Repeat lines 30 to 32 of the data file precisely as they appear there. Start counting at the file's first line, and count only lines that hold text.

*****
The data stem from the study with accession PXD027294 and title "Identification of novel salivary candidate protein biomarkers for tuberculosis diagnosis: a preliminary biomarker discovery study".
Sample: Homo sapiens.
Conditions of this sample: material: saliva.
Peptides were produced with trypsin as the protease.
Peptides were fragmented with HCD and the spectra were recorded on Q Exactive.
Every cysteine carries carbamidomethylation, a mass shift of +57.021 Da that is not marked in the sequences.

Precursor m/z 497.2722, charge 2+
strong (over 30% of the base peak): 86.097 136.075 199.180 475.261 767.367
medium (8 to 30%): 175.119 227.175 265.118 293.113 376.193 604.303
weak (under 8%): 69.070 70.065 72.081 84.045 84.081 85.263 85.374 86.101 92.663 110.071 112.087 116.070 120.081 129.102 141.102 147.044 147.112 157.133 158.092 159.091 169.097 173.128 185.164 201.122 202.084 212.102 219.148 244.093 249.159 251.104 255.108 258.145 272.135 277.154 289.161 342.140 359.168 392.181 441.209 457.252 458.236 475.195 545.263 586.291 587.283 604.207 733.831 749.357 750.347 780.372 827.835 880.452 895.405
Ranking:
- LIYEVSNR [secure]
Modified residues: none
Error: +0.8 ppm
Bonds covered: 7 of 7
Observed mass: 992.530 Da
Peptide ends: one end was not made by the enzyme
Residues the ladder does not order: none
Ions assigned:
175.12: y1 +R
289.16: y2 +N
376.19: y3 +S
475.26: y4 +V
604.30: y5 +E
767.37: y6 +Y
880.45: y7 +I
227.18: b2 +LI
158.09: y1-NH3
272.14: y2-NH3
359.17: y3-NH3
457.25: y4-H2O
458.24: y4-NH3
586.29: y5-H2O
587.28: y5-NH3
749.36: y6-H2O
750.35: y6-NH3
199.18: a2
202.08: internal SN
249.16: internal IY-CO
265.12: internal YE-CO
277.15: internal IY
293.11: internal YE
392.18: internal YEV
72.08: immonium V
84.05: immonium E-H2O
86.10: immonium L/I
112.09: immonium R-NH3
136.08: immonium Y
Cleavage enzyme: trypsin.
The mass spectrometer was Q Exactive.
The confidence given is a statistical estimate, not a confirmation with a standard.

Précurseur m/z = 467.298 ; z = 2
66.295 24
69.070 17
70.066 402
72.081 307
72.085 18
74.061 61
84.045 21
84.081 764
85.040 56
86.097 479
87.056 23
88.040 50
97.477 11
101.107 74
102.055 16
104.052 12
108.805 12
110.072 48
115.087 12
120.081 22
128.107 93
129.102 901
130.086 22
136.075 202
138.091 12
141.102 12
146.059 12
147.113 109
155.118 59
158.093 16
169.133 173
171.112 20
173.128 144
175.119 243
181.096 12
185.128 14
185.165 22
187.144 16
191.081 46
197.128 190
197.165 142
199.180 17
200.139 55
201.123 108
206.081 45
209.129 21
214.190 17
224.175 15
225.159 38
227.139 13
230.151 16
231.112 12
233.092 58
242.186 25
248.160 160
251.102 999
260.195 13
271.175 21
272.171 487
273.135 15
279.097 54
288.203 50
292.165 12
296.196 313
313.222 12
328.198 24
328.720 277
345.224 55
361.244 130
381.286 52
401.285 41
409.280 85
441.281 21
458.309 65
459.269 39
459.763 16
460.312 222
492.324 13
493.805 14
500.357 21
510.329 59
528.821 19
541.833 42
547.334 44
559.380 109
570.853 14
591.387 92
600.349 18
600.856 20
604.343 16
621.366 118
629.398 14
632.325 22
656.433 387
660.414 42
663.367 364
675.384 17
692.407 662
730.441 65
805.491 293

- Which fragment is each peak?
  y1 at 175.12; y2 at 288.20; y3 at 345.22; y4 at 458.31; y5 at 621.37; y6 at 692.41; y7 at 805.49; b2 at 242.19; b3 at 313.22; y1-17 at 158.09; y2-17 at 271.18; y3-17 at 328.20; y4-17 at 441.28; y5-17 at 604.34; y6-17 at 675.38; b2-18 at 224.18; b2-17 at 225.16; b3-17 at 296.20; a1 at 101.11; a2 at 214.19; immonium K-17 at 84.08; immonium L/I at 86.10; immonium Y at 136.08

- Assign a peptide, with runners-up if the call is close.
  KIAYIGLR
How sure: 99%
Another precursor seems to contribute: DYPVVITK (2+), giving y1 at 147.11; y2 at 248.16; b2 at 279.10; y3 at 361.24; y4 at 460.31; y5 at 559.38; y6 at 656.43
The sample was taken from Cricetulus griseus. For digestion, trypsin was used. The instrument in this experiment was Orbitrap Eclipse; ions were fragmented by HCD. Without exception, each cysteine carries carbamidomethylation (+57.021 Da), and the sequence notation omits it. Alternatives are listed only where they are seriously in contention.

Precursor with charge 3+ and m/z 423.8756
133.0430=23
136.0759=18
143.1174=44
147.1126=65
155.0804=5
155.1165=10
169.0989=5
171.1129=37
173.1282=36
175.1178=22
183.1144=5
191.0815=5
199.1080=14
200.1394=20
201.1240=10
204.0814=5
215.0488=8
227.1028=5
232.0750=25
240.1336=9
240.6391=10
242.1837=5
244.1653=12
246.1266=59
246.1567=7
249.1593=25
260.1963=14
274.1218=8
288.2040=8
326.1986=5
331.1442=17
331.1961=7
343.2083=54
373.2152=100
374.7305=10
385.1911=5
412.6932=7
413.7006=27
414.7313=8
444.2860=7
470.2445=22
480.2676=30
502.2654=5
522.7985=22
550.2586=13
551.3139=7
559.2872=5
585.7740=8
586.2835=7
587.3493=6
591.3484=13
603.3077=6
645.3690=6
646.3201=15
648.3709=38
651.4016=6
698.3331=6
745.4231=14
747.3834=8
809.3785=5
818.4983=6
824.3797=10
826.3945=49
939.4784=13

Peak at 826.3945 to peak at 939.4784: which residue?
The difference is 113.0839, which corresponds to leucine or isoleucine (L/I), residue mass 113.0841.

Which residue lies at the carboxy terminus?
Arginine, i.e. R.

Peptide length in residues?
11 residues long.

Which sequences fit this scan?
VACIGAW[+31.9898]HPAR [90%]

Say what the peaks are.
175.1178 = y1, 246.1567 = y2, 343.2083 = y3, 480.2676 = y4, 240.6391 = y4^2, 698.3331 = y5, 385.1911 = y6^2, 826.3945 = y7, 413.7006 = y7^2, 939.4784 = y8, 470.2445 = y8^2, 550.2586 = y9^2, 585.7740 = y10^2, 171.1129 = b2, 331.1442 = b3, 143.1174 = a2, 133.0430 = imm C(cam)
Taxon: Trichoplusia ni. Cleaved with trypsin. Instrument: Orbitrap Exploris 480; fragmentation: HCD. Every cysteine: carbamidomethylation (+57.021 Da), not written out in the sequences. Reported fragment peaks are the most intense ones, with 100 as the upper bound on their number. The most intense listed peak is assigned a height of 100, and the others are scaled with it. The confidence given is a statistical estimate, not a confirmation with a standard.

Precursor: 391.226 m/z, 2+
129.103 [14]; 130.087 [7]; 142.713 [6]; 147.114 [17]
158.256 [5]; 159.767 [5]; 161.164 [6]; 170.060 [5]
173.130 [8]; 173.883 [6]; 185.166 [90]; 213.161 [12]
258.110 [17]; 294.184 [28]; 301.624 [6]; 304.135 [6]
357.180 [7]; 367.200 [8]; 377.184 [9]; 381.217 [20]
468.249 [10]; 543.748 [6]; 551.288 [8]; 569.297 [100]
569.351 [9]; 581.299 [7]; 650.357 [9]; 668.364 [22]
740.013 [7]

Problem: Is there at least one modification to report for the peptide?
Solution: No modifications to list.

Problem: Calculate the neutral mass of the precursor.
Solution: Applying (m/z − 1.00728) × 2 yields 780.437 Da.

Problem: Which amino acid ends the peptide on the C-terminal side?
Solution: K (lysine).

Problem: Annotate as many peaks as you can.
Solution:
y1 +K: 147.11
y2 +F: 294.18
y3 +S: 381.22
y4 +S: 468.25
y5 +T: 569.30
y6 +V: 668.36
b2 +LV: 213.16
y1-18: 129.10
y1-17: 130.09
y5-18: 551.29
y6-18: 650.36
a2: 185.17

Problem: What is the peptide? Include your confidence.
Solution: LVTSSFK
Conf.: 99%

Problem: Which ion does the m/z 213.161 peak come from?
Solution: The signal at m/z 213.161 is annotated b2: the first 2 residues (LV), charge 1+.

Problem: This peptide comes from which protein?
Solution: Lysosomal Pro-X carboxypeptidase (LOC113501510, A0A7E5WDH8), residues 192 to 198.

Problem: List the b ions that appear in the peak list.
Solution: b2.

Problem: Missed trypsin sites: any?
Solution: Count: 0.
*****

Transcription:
359.17: y3-NH3
457.25: y4-H2O
458.24: y4-NH3